Jessica Greenbaum is the author of Inventing Difficulty, winner of the Gerald Cable Prize, and The Two Yvonnes, chosen by Paul Muldoon for the Princeton Series of Contemporary Poets. She is the recipient of a fellowship from the NEA, and of the Alice Fay Di Castagnola Prize from the Poetry Society of America for the poems in Spilled and Gone. She teaches inside and outside academia, and lives in her native Brooklyn.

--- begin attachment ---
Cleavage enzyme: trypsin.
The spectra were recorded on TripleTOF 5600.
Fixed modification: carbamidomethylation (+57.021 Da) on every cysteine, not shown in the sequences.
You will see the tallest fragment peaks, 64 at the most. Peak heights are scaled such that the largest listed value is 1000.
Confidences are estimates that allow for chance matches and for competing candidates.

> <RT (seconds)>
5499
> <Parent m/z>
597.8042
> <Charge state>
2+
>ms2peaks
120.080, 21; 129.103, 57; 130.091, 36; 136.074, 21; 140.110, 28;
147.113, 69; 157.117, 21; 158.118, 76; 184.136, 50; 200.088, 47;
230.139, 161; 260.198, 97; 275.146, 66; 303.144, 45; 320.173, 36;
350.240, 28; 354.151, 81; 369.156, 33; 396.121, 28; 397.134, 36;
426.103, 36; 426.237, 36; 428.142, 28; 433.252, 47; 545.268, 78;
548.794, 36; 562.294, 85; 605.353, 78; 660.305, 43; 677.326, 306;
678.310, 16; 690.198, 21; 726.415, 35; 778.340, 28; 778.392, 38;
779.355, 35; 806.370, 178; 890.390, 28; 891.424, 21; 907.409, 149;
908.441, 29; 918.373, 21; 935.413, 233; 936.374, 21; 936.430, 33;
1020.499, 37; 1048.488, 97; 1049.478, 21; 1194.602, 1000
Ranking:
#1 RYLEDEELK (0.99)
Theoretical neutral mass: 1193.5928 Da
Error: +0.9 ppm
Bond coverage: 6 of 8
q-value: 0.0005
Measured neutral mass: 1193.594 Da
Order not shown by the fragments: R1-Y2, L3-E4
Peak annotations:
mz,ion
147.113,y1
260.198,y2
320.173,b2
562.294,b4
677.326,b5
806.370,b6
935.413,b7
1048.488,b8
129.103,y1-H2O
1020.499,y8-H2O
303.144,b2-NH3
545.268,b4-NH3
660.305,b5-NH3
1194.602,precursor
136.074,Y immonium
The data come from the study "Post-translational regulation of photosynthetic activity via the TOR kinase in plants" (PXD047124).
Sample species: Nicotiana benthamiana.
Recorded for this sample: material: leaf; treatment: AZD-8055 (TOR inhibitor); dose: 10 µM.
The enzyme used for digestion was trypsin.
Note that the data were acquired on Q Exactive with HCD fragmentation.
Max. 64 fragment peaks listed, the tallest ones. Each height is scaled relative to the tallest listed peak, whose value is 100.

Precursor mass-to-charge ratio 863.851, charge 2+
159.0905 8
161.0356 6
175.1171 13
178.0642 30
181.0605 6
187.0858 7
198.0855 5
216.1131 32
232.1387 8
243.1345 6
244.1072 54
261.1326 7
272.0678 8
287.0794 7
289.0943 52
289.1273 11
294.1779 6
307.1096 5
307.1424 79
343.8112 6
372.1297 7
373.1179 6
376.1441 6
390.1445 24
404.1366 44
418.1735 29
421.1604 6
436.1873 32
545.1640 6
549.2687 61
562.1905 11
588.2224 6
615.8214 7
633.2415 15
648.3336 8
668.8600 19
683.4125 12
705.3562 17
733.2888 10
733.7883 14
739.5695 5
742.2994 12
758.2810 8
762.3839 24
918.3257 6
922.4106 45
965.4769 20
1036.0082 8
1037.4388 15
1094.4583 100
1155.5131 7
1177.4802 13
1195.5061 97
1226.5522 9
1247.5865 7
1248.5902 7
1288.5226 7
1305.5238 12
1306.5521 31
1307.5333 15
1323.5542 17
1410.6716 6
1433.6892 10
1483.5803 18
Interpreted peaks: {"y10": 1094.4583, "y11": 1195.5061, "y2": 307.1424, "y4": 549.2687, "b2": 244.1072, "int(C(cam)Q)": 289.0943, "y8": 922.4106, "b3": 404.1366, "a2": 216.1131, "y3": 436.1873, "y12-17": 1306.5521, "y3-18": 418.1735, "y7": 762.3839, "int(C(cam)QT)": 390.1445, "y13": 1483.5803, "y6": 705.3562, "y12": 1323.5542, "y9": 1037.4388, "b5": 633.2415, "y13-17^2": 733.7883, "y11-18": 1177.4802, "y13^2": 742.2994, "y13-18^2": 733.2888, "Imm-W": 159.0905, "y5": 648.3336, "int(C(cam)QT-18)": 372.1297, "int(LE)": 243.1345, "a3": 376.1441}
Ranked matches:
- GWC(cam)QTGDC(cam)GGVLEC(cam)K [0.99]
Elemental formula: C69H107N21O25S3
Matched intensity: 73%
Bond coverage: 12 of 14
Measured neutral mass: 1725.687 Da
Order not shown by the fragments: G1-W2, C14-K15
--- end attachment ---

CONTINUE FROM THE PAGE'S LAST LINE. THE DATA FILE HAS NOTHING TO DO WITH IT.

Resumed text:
I Was Waiting for You Outside the Post Office I was waiting for you outside the post office A gray morning, nothing special about it Except everything, since we were traveling People walked to work pressing their collars Closer to their throats, a delivery truck Almost backed into a parked motorcycle But by the time I recorded it here and looked up Both gone. One of this city’s oversized Pigeons, stocky in a brown turtleneck and Gray bottom, hustled like a man-in-motion Among the chimney pots, and no matter the Stillness of the pale yellow buildings (a hue Mythically, or stubbornly, without analogue) No matter the rows of stillness you could tell The whole city was moving slightly as if Under water, each limb in the tree crowns Riding their own eddy, each person striding Their own path, a window opening and a cat Threading between parked cars, the sky Pulling it all along into what might happen Next, and you arriving, saying, Come with me.